Maine Catalogers Take on the USPS

Don’t tell Chris Bradley that you can’t fight City Hall — or the U.S. Postal Service. This spring the president of bedding cataloger Cuddledown of Maine formed the Maine Postal Reform Committee (MPRC), a group representing 20 paper mills, commercial printers, lettershops, and catalogers, including L.L. Bean, Sturbridge Yankee Workshop, and Planet Dog. The group’s goal: to enlist the aid of legislators in reforming the USPS.

The committee first met with Rep. Tom Allen (D-ME) in April to show him how many people the member companies employed and present case studies of how postal hikes have hurt the businesses. The group met with Allen again in May, as well as with Denise Wilson, a staff member of the House Government Reform Committee, to discuss what steps the group and the congressman could take to influence postal reform in tandem.

“Postal rates should not be increasing well beyond inflation as they have been,” Bradley says. “When we put more money into postage, we cannot pass that expense on to customers and remain competitive.” Mailers forced to trim expenses often have to cut staff, and that’s bad news for the individual workers and the economy at large. At Cuddledown alone, the postal rate hikes in the past 18 months forced his company to cut its work force from 90 employees to 80. The cataloger, which mails 10 million books a year, spends about $3 million on postage annually. Another 8% increase would increase the mailer’s postage bill by $240,000, which could translate to the loss of eight $30,000-a-year jobs.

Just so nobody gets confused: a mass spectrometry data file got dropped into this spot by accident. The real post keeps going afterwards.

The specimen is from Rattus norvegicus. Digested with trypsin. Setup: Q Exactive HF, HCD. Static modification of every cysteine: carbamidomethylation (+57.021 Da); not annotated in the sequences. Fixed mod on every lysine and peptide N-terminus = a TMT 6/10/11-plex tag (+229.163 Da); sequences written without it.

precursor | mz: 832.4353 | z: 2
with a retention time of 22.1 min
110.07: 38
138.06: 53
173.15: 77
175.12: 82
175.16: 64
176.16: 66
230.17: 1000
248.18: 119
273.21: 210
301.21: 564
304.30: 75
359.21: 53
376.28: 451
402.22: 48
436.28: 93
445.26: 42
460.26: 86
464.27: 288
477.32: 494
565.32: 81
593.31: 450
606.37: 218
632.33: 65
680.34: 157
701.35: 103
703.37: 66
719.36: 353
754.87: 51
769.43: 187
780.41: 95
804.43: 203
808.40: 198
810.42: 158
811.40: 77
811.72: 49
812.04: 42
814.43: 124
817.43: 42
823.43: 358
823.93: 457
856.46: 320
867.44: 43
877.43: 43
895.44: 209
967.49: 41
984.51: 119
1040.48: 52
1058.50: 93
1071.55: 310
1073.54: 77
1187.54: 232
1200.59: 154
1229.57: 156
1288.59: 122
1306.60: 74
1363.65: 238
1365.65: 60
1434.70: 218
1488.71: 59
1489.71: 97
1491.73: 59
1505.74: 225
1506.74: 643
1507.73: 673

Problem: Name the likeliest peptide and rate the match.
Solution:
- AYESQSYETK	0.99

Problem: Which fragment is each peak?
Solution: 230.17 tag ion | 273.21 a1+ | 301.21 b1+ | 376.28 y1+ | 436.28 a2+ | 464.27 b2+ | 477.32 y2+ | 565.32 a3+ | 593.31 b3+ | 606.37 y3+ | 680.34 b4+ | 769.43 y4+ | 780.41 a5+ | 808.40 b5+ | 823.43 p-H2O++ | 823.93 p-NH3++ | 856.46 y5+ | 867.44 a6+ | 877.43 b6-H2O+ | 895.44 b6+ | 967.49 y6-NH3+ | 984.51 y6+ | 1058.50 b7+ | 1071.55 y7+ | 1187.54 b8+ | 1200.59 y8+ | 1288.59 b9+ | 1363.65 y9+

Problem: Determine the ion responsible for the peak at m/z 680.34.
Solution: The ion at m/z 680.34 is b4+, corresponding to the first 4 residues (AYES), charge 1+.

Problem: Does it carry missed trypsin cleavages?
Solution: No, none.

Cuddledown has also kept circulation flat due to increased postal rates. Allen’s chief of staff, Jackie Potter, admits that such circulation cuts “will ultimately hurt the USPS. It serves everyone’s interest to find a way for catalogers to mail more.” Allen’s congressional district represents more than 22,000 jobs and more than $3 billion in revenue.

The MPRC is supporting the efforts of Rep. John McHugh (R-NY), Rep. Henry A. Waxman (D-CA), Rep. Dan Burton (R-IN), and Rep. Danny K. Davis (D-IL) to create a bill for postal reform. To find out more about the MPRC, you can e-mail Bradley at cbradley@cuddledown.com.

Maine catalogers take on the USPS

Don’t tell Chris Bradley that you can’t fight City Hall—or the U.S. Postal Service. This spring the president of home decor cataloger Cuddledown of Maine formed the Maine Postal Reform Committee, a group representing 20 paper mills, commerical printers, lettershops, and catalogers, including L.L. Bean, Sturbridge Yankee Workshop, and Planet Dog. The group’s goal: to enlist the aid of legislators in reforming the USPS.

The committee first met with Rep. Tom Allen (D-ME) last month. The MPRC showed Allen how many people the group’s member companies employed and presented case studies of how incessant postal hikes have hurt the businesses. On May 7 the group met with Allen again, as well as with Denise Wilson, a staff member of the House Government Reform Committee. Bradley hopes that catalogers in other states will form their own committees for reform in order to reach as many congressman as possible.